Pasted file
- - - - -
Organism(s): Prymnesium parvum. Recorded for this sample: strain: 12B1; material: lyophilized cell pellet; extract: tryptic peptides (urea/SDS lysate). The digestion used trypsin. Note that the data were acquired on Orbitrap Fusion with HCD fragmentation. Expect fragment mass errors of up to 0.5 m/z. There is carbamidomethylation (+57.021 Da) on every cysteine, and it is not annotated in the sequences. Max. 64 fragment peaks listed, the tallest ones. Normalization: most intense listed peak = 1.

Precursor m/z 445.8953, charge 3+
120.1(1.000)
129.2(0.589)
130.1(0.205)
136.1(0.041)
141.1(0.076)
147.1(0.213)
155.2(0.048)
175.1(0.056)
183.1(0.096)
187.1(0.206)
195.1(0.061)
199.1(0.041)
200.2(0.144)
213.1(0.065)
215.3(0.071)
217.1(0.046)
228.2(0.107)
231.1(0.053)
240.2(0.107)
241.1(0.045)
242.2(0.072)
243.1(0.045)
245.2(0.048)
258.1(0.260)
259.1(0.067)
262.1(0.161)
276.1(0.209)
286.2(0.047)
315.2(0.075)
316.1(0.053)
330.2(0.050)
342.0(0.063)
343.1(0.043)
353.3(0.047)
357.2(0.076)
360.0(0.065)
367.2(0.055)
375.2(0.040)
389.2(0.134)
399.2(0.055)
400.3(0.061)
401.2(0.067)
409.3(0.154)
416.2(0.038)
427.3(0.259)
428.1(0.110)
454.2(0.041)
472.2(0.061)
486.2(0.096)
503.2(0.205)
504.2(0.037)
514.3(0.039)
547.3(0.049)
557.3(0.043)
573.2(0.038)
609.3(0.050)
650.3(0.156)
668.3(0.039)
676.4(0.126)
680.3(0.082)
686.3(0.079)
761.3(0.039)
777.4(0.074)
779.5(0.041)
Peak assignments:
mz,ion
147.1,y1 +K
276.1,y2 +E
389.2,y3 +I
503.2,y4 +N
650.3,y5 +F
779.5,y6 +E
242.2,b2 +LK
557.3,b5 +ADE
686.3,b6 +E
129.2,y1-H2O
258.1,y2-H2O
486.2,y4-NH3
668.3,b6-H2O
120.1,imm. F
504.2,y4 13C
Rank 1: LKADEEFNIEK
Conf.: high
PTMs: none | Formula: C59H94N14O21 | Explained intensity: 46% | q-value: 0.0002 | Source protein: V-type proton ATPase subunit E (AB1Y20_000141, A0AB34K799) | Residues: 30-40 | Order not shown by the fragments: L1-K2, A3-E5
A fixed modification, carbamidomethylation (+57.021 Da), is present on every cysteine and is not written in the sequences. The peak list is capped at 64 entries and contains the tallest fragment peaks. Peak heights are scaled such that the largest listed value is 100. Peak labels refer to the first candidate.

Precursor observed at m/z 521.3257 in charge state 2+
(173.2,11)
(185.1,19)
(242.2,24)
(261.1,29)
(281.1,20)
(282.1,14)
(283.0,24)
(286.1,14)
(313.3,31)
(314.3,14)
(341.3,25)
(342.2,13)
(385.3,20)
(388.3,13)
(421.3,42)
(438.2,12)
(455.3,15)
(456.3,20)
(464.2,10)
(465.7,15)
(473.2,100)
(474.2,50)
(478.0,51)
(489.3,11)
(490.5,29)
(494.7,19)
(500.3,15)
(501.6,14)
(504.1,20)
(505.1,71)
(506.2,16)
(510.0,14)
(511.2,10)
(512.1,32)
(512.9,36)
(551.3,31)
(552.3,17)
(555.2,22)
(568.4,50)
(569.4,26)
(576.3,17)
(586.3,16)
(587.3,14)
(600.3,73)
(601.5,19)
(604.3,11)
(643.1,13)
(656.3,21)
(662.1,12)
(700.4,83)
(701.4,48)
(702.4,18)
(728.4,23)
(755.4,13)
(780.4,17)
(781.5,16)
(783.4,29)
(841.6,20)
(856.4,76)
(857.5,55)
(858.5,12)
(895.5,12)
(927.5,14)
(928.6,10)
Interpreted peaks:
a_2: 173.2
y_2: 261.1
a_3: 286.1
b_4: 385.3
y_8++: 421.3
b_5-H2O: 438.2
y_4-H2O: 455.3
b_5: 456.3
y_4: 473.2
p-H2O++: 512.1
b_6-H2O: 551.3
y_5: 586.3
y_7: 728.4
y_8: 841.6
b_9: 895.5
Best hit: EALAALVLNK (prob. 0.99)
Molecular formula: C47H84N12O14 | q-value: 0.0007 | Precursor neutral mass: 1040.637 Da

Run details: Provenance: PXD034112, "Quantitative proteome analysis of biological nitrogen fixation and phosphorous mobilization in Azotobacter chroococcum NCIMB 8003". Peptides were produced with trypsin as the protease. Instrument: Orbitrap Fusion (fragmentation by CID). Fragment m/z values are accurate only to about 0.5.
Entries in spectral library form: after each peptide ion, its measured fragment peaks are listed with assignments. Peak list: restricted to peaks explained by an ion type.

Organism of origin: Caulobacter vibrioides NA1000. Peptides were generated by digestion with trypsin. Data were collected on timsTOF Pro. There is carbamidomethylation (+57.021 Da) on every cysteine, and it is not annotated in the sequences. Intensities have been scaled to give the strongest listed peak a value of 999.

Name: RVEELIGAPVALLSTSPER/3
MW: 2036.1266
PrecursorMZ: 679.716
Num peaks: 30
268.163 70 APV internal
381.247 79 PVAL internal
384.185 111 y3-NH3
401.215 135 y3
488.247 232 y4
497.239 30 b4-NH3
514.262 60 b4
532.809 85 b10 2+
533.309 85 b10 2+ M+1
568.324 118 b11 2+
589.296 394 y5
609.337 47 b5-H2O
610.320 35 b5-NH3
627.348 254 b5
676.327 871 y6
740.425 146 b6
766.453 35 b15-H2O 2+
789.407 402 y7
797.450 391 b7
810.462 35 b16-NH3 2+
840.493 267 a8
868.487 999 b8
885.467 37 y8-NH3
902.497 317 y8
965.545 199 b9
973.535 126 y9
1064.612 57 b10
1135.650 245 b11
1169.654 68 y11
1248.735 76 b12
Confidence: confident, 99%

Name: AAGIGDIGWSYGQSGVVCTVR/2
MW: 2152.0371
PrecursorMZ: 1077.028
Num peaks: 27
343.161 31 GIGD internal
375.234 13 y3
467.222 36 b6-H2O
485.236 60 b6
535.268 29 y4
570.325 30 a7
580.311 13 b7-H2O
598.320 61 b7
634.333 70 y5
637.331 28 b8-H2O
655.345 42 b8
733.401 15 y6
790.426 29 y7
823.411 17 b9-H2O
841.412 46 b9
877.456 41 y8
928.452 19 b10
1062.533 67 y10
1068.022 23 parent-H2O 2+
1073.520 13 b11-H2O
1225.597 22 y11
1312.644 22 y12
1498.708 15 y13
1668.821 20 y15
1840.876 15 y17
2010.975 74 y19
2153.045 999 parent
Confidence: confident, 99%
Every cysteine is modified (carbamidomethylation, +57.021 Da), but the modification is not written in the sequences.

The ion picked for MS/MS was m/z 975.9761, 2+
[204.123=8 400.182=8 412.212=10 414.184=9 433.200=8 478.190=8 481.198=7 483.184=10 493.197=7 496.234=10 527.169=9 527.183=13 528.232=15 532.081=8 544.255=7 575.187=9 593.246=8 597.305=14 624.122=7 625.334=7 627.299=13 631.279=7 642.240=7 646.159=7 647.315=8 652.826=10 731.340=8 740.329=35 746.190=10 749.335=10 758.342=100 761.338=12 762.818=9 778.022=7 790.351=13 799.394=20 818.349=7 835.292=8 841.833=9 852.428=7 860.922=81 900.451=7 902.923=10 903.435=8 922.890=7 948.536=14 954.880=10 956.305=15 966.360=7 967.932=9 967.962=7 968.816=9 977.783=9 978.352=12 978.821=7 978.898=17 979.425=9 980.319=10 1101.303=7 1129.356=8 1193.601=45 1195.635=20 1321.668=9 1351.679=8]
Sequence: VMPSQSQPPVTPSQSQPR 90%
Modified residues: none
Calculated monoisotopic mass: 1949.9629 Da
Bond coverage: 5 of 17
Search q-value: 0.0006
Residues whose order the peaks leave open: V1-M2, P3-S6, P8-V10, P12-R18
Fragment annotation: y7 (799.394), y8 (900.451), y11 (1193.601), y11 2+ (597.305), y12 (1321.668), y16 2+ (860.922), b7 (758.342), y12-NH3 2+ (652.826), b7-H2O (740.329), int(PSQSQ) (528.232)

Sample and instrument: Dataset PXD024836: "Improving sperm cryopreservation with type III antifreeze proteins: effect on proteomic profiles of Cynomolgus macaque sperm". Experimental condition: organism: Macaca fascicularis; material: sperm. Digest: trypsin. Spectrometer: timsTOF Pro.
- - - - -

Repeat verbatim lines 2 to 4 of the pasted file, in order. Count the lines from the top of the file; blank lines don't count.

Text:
Precursor m/z 445.8953, charge 3+
120.1(1.000)
129.2(0.589)